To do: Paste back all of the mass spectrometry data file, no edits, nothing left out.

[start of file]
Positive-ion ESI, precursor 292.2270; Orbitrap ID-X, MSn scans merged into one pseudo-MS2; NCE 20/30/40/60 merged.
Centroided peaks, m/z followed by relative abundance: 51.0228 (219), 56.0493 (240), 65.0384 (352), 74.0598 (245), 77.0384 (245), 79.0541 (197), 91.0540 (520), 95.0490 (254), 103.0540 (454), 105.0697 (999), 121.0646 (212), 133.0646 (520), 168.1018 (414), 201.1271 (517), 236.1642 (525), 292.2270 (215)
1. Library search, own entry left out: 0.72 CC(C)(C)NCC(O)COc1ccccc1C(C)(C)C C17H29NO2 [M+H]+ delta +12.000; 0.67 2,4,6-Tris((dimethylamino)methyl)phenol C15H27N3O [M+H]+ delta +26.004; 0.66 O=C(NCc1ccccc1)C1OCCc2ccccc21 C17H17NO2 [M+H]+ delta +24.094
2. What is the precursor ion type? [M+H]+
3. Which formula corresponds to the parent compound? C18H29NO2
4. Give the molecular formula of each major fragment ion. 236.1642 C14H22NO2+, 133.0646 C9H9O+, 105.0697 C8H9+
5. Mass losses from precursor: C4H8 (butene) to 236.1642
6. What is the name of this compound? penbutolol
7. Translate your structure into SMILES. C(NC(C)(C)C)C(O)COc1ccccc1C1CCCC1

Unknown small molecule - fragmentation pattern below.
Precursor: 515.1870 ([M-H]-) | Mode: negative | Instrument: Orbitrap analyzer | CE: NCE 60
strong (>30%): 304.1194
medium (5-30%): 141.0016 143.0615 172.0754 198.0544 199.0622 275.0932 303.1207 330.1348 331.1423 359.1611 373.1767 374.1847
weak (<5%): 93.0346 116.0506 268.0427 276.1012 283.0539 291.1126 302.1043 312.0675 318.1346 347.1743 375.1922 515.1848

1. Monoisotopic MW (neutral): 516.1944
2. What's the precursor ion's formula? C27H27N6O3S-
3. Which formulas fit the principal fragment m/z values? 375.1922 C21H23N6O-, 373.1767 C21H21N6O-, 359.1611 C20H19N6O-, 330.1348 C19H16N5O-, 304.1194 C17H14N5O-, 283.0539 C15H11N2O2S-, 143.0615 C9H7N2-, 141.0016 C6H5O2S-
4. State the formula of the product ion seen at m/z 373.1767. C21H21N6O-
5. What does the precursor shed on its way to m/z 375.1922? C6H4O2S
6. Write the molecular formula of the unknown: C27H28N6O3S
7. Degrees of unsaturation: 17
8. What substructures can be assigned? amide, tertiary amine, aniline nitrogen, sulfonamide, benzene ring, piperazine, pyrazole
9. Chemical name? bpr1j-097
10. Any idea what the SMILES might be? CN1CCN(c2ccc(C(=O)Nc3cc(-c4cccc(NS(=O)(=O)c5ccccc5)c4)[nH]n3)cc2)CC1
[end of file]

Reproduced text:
Positive-ion ESI, precursor 292.2270; Orbitrap ID-X, MSn scans merged into one pseudo-MS2; NCE 20/30/40/60 merged.
Centroided peaks, m/z followed by relative abundance: 51.0228 (219), 56.0493 (240), 65.0384 (352), 74.0598 (245), 77.0384 (245), 79.0541 (197), 91.0540 (520), 95.0490 (254), 103.0540 (454), 105.0697 (999), 121.0646 (212), 133.0646 (520), 168.1018 (414), 201.1271 (517), 236.1642 (525), 292.2270 (215)
1. Library search, own entry left out: 0.72 CC(C)(C)NCC(O)COc1ccccc1C(C)(C)C C17H29NO2 [M+H]+ delta +12.000; 0.67 2,4,6-Tris((dimethylamino)methyl)phenol C15H27N3O [M+H]+ delta +26.004; 0.66 O=C(NCc1ccccc1)C1OCCc2ccccc21 C17H17NO2 [M+H]+ delta +24.094
2. What is the precursor ion type? [M+H]+
3. Which formula corresponds to the parent compound? C18H29NO2
4. Give the molecular formula of each major fragment ion. 236.1642 C14H22NO2+, 133.0646 C9H9O+, 105.0697 C8H9+
5. Mass losses from precursor: C4H8 (butene) to 236.1642
6. What is the name of this compound? penbutolol
7. Translate your structure into SMILES. C(NC(C)(C)C)C(O)COc1ccccc1C1CCCC1

Unknown small molecule - fragmentation pattern below.
Precursor: 515.1870 ([M-H]-) | Mode: negative | Instrument: Orbitrap analyzer | CE: NCE 60
strong (>30%): 304.1194
medium (5-30%): 141.0016 143.0615 172.0754 198.0544 199.0622 275.0932 303.1207 330.1348 331.1423 359.1611 373.1767 374.1847
weak (<5%): 93.0346 116.0506 268.0427 276.1012 283.0539 291.1126 302.1043 312.0675 318.1346 347.1743 375.1922 515.1848

1. Monoisotopic MW (neutral): 516.1944
2. What's the precursor ion's formula? C27H27N6O3S-
3. Which formulas fit the principal fragment m/z values? 375.1922 C21H23N6O-, 373.1767 C21H21N6O-, 359.1611 C20H19N6O-, 330.1348 C19H16N5O-, 304.1194 C17H14N5O-, 283.0539 C15H11N2O2S-, 143.0615 C9H7N2-, 141.0016 C6H5O2S-
4. State the formula of the product ion seen at m/z 373.1767. C21H21N6O-
5. What does the precursor shed on its way to m/z 375.1922? C6H4O2S
6. Write the molecular formula of the unknown: C27H28N6O3S
7. Degrees of unsaturation: 17
8. What substructures can be assigned? amide, tertiary amine, aniline nitrogen, sulfonamide, benzene ring, piperazine, pyrazole
9. Chemical name? bpr1j-097
10. Any idea what the SMILES might be? CN1CCN(c2ccc(C(=O)Nc3cc(-c4cccc(NS(=O)(=O)c5ccccc5)c4)[nH]n3)cc2)CC1